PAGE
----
Judge Leinenweber addressed a similar issue in Balentine v. Union Mortgage Company, No. 91 C 8213, 1994 WL 34256 (N.D.Ill. Feb. 2, 1994). In Balentine, the plaintiff brought an action for fraud under the Illinois Consumer Fraud and Deceptive Business Practices Act alleging that the defendant unlawfully engaged in the purchase of retail installment contracts from a home improvement dealer at 15 to 40 percent less than face value. No. 91 C 8213, 1994 WL 34256, at *1 (N.D.Ill. Feb. 2, 1994). Similar to the instant case, the discounted price was not disclosed to the consumer. Id. Judge Leinenweber held that the alleged failure to disclose this discount to the consumer is specifically authorized by, and in compliance with, the federal Truth-in-Lending Act ("TILA"), 15 U.S.C. § 1601 et seq. (1993). Id. at *2. Specifically, section 1605(a) of TILA only requires disclosure of finance charges. Id. The Court explained that the discount in this case was not a finance charge but a "cost of doing business." Id. "Charges absorbed by the creditor as a cost of doing business are not finance charges, even though the creditor may take such charges into consideration in determining the interest rate to be charged or the cash price of the property or services sold." Id. (quoting Official Staff Commentary to 12 C.F.R. § 226.4(a)2). Likewise, in April v. Union Mortgage Co., Inc., the Court held that the difference between the cash price of the work and the price at which the contract is sold is not required to be disclosed. 709 F. Supp. 809, 813-14 (N.D.Ill.1989).

Accordingly, plaintiff has alleged only legal acts by MFC Illinois. Therefore, the defendant's motion to dismiss for failure to state a claim for RICO violations or mail fraud is granted. Because Count I is dismissed, the Court does not reach the issue of class certification pursuant to Fed.R.Civ.P. 23(a) and (b) (3).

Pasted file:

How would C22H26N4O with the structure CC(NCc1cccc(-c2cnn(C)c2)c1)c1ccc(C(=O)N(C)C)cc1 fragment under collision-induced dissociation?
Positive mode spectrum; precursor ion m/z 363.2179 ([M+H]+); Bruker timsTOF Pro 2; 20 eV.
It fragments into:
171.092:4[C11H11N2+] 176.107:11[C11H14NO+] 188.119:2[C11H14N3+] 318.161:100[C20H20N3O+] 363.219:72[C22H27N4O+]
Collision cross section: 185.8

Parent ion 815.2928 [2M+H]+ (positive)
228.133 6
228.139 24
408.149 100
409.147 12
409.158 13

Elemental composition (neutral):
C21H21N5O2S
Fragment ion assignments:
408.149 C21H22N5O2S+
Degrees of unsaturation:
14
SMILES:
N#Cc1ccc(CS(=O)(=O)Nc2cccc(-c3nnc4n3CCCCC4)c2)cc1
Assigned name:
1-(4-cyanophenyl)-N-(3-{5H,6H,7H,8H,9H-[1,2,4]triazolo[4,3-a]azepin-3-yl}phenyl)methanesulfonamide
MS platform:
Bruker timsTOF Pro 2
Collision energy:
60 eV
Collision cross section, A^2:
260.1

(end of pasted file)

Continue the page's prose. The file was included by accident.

II. STATE LAW CLAIMS

Since Count I is dismissed, the Court has no independent jurisdiction over the pendent state law claims for violations of the Illinois Consumer Fraud Act and the Uniform Commercial Code. Accordingly, Counts II, III, and IV are also dismissed. Again, because Counts II, III, and IV are dismissed, the Court does not reach the issue of class certification pursuant to Fed.R.Civ.P. 23(a) and (b) (3).

 
CONCLUSION

For all of the foregoing reasons, defendant's motion to dismiss the complaint is granted.

IT IS SO ORDERED.

 
MEMORANDUM OPINION AND ORDER ON MOTION TO ALTER OR AMEND

This case is before the Court on the motion of the plaintiff, Joseph Perino, to alter or amend the judgment dismissing his complaint pursuant to Rule 59(e) of the Federal Rules of Civil Procedure. For the following reasons, the plaintiff's motion is denied.

 
*317 BACKGROUND

On May 20, 1993, the plaintiff, Joseph Perino of Burbank, Illinois, purchased a used 1990 Chevrolet Cavalier from Mancari's Chrysler Plymouth, Inc. ("Mancari Chrysler"). Amended Complaint ¶ 20. Mancari Chrysler agreed to arrange financing for plaintiff with the defendant, MFC Illinois, a Delaware corporation with its principal place of business in Northbrook, Illinois. Id. at ¶ 22. MFC Illinois is a "sales finance agency" whose primary business includes purchasing individual installment sales contracts from automobile dealers and retail vendors, extending installment loans directly to consumers, and selling credit insurance and related products. Id. at ¶¶ 5, 7.

Mancari Chrysler informed plaintiff that MFC Illinois' annual percentage rate ("APR") was 41.04%. Id. at ¶ 24. Plaintiff then executed a retail installment contract with Mancari Chrysler for the quoted APR of 41.04%. Id. at ¶ 28; Exhibit B. In addition, plaintiff also purchased credit life and disability insurance which was included in the installment contract. Id. ¶¶ 33-34. The policy covered monthly payments on the installment contract in the event plaintiff became disabled and unable to pay. Id.